There’s less than a month to go until recreational marijuana sales become legal in Massachusetts. More than 18 months since the state voted to legalize weed, residents and officials are approaching the long-awaited July 1 date that licensed shops can begin opening with varying levels of apprehension, excitement, and uncertainty.
Fortunately, it isn’t completely uncharted territory.
Denver Mayor Michael Hancock initially opposed Colorado’s 2012 voter referendum to legalize recreational marijuana. But after the measure passed, he came to grips with the fact that he’d have to lead his city through the transition. Now, he’s leading a group of mayors who are asking the federal government to loosen its restrictive approach to the drug, too.
“Those of us who did not support the proposition at the ballot were like, ‘The sky is going to fall. We’re going to have kids using marijuana. We’re going to have crime all over our cities,'” Hancock said.
“These are very complex, very difficult issues,” said the 49-year-old Democratic mayor.
Hancock was in Boston this week for the U.S. Conference of Mayors and spoke Monday with Boston.com about his involvement with the rollout of legal cannabis in Colorado, his reflections on the process, and what local residents should expect as industry begins to bloom in Massachusetts.
The conversation has been edited and condensed for clarity.
Just to get to it, what’s it been like as the mayor of Denver over the past six years as Colorado has rolled out this new industry?
It’s been an interesting journey, quite frankly, but a good one. One of the things that is lost on the general population is that we were the first in the world to implement a legalized framework for marijuana.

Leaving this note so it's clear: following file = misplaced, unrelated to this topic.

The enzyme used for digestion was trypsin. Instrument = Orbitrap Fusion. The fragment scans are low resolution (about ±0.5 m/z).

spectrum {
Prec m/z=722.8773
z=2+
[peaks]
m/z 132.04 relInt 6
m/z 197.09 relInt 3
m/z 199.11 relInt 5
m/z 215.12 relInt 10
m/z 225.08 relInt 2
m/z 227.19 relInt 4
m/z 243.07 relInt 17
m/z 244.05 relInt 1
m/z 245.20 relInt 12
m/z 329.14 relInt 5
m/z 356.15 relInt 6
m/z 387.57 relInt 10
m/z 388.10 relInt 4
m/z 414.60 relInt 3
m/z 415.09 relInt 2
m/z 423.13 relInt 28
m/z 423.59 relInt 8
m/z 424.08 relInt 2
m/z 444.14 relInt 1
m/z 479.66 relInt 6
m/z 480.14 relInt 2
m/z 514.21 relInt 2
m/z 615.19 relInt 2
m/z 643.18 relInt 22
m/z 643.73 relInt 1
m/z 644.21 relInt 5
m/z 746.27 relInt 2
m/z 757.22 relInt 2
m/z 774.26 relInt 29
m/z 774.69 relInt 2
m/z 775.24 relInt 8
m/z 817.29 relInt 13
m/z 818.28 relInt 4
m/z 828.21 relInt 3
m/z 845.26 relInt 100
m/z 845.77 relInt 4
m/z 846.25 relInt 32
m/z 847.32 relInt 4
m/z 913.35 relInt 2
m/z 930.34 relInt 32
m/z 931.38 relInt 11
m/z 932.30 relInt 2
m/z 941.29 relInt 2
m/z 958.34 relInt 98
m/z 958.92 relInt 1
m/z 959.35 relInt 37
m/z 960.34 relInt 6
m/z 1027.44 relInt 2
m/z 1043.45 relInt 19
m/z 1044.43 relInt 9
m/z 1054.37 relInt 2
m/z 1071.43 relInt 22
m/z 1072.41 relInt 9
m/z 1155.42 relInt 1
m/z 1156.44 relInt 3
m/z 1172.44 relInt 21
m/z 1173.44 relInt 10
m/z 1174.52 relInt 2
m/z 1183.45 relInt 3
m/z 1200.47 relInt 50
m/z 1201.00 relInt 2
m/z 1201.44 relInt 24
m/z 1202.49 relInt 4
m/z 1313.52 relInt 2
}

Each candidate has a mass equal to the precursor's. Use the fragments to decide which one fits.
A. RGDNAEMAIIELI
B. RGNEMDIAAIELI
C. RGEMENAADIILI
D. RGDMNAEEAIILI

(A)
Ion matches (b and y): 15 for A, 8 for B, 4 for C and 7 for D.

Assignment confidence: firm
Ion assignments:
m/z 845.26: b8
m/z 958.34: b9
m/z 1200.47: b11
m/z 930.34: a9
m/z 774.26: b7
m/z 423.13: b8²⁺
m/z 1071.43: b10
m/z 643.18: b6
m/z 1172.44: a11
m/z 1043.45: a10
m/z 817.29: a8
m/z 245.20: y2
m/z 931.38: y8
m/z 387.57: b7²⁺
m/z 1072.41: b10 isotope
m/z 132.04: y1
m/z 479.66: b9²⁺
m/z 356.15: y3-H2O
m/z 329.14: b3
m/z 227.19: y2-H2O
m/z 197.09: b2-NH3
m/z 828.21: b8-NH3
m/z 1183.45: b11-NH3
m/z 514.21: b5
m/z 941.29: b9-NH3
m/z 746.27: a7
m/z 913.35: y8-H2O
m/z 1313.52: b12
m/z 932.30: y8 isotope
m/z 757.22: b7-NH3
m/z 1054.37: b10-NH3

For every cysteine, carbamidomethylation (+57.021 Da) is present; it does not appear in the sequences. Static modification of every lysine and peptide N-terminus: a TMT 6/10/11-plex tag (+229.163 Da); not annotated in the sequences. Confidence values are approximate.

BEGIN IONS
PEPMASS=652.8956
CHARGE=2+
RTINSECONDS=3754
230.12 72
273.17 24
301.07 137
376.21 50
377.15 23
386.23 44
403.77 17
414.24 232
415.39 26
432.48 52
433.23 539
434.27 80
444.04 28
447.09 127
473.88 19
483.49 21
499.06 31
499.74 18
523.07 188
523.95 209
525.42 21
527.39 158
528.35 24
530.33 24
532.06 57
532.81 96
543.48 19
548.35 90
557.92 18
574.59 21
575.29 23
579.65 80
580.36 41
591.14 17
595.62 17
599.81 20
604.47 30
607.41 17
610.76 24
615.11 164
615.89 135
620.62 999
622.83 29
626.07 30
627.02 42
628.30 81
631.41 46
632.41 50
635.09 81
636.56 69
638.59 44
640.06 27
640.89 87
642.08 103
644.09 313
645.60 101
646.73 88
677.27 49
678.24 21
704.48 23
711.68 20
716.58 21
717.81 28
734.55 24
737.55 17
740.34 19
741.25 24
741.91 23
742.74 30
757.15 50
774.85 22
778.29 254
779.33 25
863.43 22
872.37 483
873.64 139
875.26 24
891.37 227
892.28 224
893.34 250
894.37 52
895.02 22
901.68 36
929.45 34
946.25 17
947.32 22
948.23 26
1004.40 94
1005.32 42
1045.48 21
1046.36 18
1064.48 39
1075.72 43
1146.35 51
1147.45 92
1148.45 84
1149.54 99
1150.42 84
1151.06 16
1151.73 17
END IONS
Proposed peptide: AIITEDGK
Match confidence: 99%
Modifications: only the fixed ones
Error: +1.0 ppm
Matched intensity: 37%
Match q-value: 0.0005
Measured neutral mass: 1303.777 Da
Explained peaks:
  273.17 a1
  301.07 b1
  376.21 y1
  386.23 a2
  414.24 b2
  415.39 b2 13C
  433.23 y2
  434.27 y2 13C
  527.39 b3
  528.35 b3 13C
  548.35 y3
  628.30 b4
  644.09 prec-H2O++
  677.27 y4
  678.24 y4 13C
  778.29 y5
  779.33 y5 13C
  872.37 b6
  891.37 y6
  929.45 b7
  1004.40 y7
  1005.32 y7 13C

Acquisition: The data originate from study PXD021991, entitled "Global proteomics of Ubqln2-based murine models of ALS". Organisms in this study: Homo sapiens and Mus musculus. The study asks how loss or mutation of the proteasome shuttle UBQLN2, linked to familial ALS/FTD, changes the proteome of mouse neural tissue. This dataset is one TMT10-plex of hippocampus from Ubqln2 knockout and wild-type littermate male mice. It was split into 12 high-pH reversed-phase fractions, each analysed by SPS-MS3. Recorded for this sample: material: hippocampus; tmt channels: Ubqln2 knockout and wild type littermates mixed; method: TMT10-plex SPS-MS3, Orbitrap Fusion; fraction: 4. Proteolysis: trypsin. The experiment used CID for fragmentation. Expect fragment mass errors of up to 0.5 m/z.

So it’s been a very educational journey — but one in which I can also tell you that I’ve been really proud how the government and the industry and the people of Denver collaborated to implement a responsible framework and move forward with enforcement and regulation, not knowing what we didn’t know.
What were the biggest changes that you saw in everyday life, from sort of a layman’s perspective?
Those of us who did not support the proposition at the ballot were like, “The sky is going to fall. We’re going to have kids using marijuana. We’re going to have crime all over our cities.”
The reality is none of that happened, and you began to see people move from positions of trepidation and assumptions to feeling a little more comfortable as the industry rolled out. And they did it very responsibly, again, in collaboration with the government. You see responsible usage. You see responsible monitoring and managing of the industry.
Those fears have subsided, and we see kind of a settling in occurring and then just adapting to the challenges. That’s the kind of evolution I’ve watched over the last few years.
In Massachusetts, one of the big concerns has been impaired driving and underage access. I was curious how Denver and Colorado have approached those things.
You do see law enforcement agencies equipping themselves with the right tools to test for THC as they pull drivers over. Have we seen some of that? Yeah, we’ve seen some of the driving under the influence. Unfortunately, people make bad decisions, and we’ve had to make sure that our officers have the ability to test it, because we didn’t early on.